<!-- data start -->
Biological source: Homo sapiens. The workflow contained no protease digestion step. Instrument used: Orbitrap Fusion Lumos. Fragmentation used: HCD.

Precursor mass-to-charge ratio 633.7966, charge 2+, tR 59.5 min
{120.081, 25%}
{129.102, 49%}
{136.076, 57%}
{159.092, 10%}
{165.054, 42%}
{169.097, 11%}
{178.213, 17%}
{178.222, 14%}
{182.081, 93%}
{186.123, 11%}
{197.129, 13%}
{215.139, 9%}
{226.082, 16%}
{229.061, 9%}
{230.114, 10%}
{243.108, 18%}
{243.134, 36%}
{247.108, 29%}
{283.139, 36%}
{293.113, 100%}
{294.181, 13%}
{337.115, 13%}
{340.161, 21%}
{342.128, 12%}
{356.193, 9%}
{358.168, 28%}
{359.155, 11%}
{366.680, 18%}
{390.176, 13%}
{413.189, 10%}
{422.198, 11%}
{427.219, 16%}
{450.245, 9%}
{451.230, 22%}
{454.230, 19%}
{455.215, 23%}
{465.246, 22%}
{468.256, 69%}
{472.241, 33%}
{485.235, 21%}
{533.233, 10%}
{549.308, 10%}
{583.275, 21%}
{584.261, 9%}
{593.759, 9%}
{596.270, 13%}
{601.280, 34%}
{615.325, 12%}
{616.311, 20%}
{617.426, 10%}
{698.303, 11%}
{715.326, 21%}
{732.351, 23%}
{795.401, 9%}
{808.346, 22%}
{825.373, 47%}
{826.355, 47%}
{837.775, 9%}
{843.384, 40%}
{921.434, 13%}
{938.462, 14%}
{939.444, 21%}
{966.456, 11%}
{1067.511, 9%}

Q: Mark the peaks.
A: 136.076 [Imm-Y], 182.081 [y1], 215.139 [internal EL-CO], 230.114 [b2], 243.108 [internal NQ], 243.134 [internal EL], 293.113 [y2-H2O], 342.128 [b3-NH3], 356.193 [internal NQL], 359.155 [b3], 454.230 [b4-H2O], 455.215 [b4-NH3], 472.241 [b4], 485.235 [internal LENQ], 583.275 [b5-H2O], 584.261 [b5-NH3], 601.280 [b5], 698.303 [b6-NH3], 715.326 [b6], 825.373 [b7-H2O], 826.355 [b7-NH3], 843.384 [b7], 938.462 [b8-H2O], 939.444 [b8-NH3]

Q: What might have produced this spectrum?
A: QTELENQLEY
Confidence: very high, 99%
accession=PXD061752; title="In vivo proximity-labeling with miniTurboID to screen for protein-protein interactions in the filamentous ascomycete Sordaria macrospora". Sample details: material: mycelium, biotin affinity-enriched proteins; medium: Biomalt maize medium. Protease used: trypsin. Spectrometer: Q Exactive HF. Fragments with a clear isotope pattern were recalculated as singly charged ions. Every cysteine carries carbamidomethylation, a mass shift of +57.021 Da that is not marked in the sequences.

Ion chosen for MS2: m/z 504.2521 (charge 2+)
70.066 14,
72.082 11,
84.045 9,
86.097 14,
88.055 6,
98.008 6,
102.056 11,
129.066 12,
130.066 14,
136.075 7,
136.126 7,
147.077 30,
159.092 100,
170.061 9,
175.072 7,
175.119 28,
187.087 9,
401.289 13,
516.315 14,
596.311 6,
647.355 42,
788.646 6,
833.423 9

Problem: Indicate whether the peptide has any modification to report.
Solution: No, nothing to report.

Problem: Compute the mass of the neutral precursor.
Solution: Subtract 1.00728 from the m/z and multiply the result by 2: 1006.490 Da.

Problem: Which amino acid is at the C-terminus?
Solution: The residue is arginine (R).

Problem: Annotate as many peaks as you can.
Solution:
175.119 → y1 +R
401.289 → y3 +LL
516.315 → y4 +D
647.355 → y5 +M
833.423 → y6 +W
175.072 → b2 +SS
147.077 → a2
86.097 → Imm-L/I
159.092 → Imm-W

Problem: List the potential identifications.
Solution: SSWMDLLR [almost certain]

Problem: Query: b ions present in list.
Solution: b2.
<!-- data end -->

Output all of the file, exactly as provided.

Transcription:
Biological source: Homo sapiens. The workflow contained no protease digestion step. Instrument used: Orbitrap Fusion Lumos. Fragmentation used: HCD.

Precursor mass-to-charge ratio 633.7966, charge 2+, tR 59.5 min
{120.081, 25%}
{129.102, 49%}
{136.076, 57%}
{159.092, 10%}
{165.054, 42%}
{169.097, 11%}
{178.213, 17%}
{178.222, 14%}
{182.081, 93%}
{186.123, 11%}
{197.129, 13%}
{215.139, 9%}
{226.082, 16%}
{229.061, 9%}
{230.114, 10%}
{243.108, 18%}
{243.134, 36%}
{247.108, 29%}
{283.139, 36%}
{293.113, 100%}
{294.181, 13%}
{337.115, 13%}
{340.161, 21%}
{342.128, 12%}
{356.193, 9%}
{358.168, 28%}
{359.155, 11%}
{366.680, 18%}
{390.176, 13%}
{413.189, 10%}
{422.198, 11%}
{427.219, 16%}
{450.245, 9%}
{451.230, 22%}
{454.230, 19%}
{455.215, 23%}
{465.246, 22%}
{468.256, 69%}
{472.241, 33%}
{485.235, 21%}
{533.233, 10%}
{549.308, 10%}
{583.275, 21%}
{584.261, 9%}
{593.759, 9%}
{596.270, 13%}
{601.280, 34%}
{615.325, 12%}
{616.311, 20%}
{617.426, 10%}
{698.303, 11%}
{715.326, 21%}
{732.351, 23%}
{795.401, 9%}
{808.346, 22%}
{825.373, 47%}
{826.355, 47%}
{837.775, 9%}
{843.384, 40%}
{921.434, 13%}
{938.462, 14%}
{939.444, 21%}
{966.456, 11%}
{1067.511, 9%}

Q: Mark the peaks.
A: 136.076 [Imm-Y], 182.081 [y1], 215.139 [internal EL-CO], 230.114 [b2], 243.108 [internal NQ], 243.134 [internal EL], 293.113 [y2-H2O], 342.128 [b3-NH3], 356.193 [internal NQL], 359.155 [b3], 454.230 [b4-H2O], 455.215 [b4-NH3], 472.241 [b4], 485.235 [internal LENQ], 583.275 [b5-H2O], 584.261 [b5-NH3], 601.280 [b5], 698.303 [b6-NH3], 715.326 [b6], 825.373 [b7-H2O], 826.355 [b7-NH3], 843.384 [b7], 938.462 [b8-H2O], 939.444 [b8-NH3]

Q: What might have produced this spectrum?
A: QTELENQLEY
Confidence: very high, 99%
accession=PXD061752; title="In vivo proximity-labeling with miniTurboID to screen for protein-protein interactions in the filamentous ascomycete Sordaria macrospora". Sample details: material: mycelium, biotin affinity-enriched proteins; medium: Biomalt maize medium. Protease used: trypsin. Spectrometer: Q Exactive HF. Fragments with a clear isotope pattern were recalculated as singly charged ions. Every cysteine carries carbamidomethylation, a mass shift of +57.021 Da that is not marked in the sequences.

Ion chosen for MS2: m/z 504.2521 (charge 2+)
70.066 14,
72.082 11,
84.045 9,
86.097 14,
88.055 6,
98.008 6,
102.056 11,
129.066 12,
130.066 14,
136.075 7,
136.126 7,
147.077 30,
159.092 100,
170.061 9,
175.072 7,
175.119 28,
187.087 9,
401.289 13,
516.315 14,
596.311 6,
647.355 42,
788.646 6,
833.423 9

Problem: Indicate whether the peptide has any modification to report.
Solution: No, nothing to report.

Problem: Compute the mass of the neutral precursor.
Solution: Subtract 1.00728 from the m/z and multiply the result by 2: 1006.490 Da.

Problem: Which amino acid is at the C-terminus?
Solution: The residue is arginine (R).

Problem: Annotate as many peaks as you can.
Solution:
175.119 → y1 +R
401.289 → y3 +LL
516.315 → y4 +D
647.355 → y5 +M
833.423 → y6 +W
175.072 → b2 +SS
147.077 → a2
86.097 → Imm-L/I
159.092 → Imm-W

Problem: List the potential identifications.
Solution: SSWMDLLR [almost certain]

Problem: Query: b ions present in list.
Solution: b2.